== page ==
Shepstone Management Company, Inc.
The economic benefits of the Mariner East 2 Pipeline for Southeast PA go far beyond the $9 billion of construction impacts. There is much, much more there.
Yesterday, I excerpted parts of a guest post on Marcellus Drilling News from Garland L. Thompson extolling the economics of the Mariner East 2 to Southeast PA. My post also included material from another MDN piece on the role of the Mariner East 2 in maintaining stable propane prices in the Philly region. Earlier in the week, a new study was also released by Econsult Solutions addressing the huge economic benefits of the project with respect to pipeline and associated industrial development. The study was summarized here, but the focus was all on construction benefits. They are but the beginning.
A news story in the Delaware County Daily Times was typical of the reporting on the Econsult study regarding Mariner East 2 benefits. It covered the construction impacts, which are huge, other construction activity associated with the project and all the multiplier effects. They add up to a cool $9 billion in benefits.
The real economic benefit to the region, though, is in the kinds of things I discussed in yesterday’s post. The Econsult study speaks to those as well, although few reporters have focused on them. Consider these excerpts from the back section of the report (Chapter 5) about the natural gas liquids (NGLs) Mariner East 2 will deliver:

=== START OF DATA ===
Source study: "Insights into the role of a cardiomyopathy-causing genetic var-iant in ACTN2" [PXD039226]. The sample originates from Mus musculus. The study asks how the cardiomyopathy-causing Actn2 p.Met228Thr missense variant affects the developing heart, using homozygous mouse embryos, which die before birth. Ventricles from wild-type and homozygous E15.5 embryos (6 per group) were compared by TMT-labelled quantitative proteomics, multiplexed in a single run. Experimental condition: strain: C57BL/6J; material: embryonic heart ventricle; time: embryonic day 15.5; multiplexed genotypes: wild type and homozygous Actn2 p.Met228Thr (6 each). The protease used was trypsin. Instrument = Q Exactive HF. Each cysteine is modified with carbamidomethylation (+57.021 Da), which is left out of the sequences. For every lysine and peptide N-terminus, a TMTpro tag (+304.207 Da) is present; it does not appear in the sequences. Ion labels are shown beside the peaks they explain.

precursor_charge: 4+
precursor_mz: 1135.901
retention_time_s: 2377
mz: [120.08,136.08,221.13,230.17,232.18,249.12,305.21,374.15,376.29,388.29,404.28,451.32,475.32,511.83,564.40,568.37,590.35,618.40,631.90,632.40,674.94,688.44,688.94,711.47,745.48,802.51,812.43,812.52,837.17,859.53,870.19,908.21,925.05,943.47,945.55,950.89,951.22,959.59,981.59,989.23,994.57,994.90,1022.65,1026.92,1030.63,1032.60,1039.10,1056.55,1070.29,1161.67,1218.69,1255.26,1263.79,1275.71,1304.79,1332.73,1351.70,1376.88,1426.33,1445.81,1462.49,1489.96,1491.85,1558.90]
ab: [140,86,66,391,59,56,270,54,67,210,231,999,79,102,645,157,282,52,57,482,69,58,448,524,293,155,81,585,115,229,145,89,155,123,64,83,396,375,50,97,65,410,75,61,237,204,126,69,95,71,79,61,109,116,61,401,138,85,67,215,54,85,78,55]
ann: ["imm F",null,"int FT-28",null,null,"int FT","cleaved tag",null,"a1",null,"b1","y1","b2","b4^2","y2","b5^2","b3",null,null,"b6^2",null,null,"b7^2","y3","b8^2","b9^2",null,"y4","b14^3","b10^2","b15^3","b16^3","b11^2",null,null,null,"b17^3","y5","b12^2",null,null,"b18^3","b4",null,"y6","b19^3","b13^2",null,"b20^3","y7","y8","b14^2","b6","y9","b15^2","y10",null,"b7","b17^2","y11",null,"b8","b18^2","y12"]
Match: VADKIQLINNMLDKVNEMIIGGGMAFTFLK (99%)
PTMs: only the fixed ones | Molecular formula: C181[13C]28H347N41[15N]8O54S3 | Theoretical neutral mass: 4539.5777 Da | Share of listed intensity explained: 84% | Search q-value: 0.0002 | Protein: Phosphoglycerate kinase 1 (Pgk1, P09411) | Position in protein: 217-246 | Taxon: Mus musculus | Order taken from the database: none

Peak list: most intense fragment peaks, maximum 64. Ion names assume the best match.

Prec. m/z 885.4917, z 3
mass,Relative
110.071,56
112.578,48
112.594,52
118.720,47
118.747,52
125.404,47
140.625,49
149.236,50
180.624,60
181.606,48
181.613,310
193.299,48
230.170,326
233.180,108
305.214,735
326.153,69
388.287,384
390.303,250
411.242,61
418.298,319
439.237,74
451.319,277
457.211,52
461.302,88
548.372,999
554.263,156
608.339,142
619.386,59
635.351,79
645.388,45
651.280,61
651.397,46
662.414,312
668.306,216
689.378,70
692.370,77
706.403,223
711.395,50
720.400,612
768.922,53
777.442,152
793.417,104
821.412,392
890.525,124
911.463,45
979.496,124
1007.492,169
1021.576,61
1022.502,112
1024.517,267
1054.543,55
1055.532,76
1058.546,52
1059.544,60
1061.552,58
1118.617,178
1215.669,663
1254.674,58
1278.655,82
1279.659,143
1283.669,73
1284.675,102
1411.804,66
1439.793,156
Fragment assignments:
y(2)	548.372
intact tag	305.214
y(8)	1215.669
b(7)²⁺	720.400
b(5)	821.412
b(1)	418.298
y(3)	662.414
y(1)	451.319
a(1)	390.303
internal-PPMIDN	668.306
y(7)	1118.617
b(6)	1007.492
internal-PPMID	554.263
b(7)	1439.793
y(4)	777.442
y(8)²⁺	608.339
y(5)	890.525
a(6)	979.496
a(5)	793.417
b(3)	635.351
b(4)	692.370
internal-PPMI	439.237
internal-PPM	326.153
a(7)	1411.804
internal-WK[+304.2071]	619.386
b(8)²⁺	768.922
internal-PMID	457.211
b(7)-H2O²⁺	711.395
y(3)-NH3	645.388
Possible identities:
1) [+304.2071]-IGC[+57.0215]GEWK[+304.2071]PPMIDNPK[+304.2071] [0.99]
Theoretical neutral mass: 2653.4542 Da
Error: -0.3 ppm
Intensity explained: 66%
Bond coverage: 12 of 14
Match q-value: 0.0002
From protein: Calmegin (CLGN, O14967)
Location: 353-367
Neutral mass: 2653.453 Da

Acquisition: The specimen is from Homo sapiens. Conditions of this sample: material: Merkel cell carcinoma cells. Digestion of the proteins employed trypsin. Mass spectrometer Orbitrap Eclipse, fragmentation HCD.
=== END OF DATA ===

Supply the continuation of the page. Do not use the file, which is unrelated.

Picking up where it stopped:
The U.S. NGL production market has changed considerably over the last several years as US production increases, low natural gas prices are causing companies to explore more opportunities in the NGL markets, and new infrastructure and capital investment are creating more opportunities for NGL extraction, distribution, and use as feedstock in manufacturing and industrial process. Production of propane, butane and ethane has increased and is forecasted to continue to increase in the US (see Figure 5.1).
The expansion of the Mariner East pipelines and the introduction of the Revolution Project will greatly increase the transportation, storage, and distribution capacity of NGLs in southeastern Pennsylvania, creating a supply for home and commercial heating and manufacturing and industrial feedstocks. In addition, MHIC has become the major distribution center for NGLs from Marcellus shale, and is helping create new opportunities for the US economy.
NGLs are an important input in manufacturing regionally and worldwide. The new service delivery will permit businesses in the state to have easier access to NGL inputs. Additional business and job opportunities may become available in the state due to the stabilized regional supply of NGL. The Commonwealth is poised to regain some of its prominence as a manufacturing hub by adapting to the available supply and proximity of NGLs from the Marcellus shale.
…the Mariner East pipelines makes the transport of propane in Pennsylvania more efficient, reduces transportation costs, and could help stabilize the retail price of propane in Pennsylvania. Propane is most commonly used for residential central heating, with higher demand in the winter.